COVID-19 is a crisis; then comes the hangover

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We’ve been so focused, since mid-March, on the immediacy of the health threat from COVID-19 that we’ve had little time to think of the aftermath.

It was always abundantly clear that our return to normal life from the pandemic would not be like the flipping of a switch. And now that things appear to have quieted down enough to bring us to Stage 2 of the recovery, it’s becoming clearer just how nebulous that transition will be.

Mayor Jason Baker earlier this week introduced a concept many of us did not stop to ponder: The transition from a public health justification to keeping things closed, to a financial one.

You can think of it as a post-COVID hangover. As the health threat subsides – and we can’t take for granted, just yet, that it will continue subsiding – things won’t have to remain closed for health reasons anymore. But the city will be staring at a pandemic-generated financial disaster that it must deal with, as much as possible, in 2020. And that might mean keeping things closed even longer to cut costs.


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“We are transitioning from not opening it because we weren’t allowed to open it, to: It’s in the state it’s in because that’s a decision of council based on financial implications,” said the mayor.

Now that the local COVID-19 caseload is slowing down, and we are in Phase 2, other municipalities will end up opening services while the city does not, and in many cases the city’s motivation might be to keep down next year’s inevitable post-COVID tax increase.

City councillors are to have a more thorough discussion later this month on which services they would like to see reopen as things loosen up, and the financial implications – whether reopening a particular service brings in money for the city, or whether it’s a net cost – will very much be part of the equation.

It’s also important to remember that some services are a lot more complicated to reopen, in a pre-COVID-vaccine era, than they sound.

Public washrooms were one case mentioned at council on Tuesday. It would seem obvious to reopen the restrooms on Blockhouse Island as more and more people exit their cars for a stroll, but in the era of the continuing pandemic there are much costlier standards.

“It’s quite challenging to manage,” said city manager Janette Loveys. “It really means having somebody stationed at the actual public washroom and cleaning the facility after every use.”

Public washrooms, then, are among those services that will be expensive to resume not only in and of themselves, but also because of the added requirement to prevent the further spread of COVID-19.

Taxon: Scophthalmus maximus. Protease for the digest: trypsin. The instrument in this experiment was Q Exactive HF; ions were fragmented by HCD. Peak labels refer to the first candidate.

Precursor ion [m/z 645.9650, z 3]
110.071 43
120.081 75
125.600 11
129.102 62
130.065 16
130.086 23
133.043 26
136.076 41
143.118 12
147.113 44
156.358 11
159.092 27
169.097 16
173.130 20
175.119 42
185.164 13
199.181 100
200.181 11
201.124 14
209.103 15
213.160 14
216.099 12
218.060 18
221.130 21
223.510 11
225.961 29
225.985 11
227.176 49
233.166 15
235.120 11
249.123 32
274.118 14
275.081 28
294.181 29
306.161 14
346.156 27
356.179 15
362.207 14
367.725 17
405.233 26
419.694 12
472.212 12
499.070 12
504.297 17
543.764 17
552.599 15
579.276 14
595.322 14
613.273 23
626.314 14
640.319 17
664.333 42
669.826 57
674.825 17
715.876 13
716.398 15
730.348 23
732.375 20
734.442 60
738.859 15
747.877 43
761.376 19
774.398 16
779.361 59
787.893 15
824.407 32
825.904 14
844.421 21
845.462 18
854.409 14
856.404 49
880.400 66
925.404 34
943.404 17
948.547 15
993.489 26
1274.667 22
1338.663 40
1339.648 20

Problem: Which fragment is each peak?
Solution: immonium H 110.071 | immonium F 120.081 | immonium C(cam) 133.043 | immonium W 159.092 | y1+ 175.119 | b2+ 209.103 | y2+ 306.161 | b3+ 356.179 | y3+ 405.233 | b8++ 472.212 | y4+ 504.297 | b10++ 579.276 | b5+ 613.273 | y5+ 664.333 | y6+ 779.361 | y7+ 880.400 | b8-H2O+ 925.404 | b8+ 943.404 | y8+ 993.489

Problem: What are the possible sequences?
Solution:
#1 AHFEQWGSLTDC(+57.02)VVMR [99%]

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“I’m not willing to open facilities or services at any expense,” said Coun. Larry Journal.

“If we have to have someone on staff at a public bathroom, 24-seven, or while it’s open, I think that’s an expense that the public are going to have a hard time rationalizing.”

Coun. Matt Wren, on the other hand, warned councillors they need to take a hard look at the details before becoming the ones who keep people from enjoying the summer.

The vast majority of COVID-19 cases, noted Wren, were in Lanark County, not in the southern portion of our health unit’s territory.

“We had extremely few cases in Leeds and Grenville and the likelihood of any of us contracting COVID by governing ourselves safely and washing our hands and going about our daily lives in Brockville is pretty remote at this point in time,” said Wren.

“It’s that breaking point that I think people are at,” he added, emphasizing he understands the public health concerns.

“We need to take a closer look and see what we can do.”

And while costs are always an important consideration, the lack of open public washrooms on Blockhouse Island has, let us say, other consequences.

“I witnessed for myself what people will do when they need to use the washroom and there’s no washroom,” said Wren.

“It’s not very pleasant and it’s not very healthy.”

Enough said. All kinds of considerations, from biology to public health, will emerge when that reopening discussion happens in less than two weeks.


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But the mayor wants it known that, as the risk of contracting the virus diminishes, the city’s stark financial predicament will demand greater attention.

“Let’s be frank,” said the mayor. “This council has talked for the last 10 to 12 weeks about health, and that’s the reason why services aren’t being delivered, was health. As that reason gets moved off the table, the new reason for how we’re going to do things is going to be, in some cases, our desire to deliver services that people are used to, versus what the tax increase would be to pay for it.”

City hall reporter Ronald Zajac can be reached at Rzajac@postmedia. com.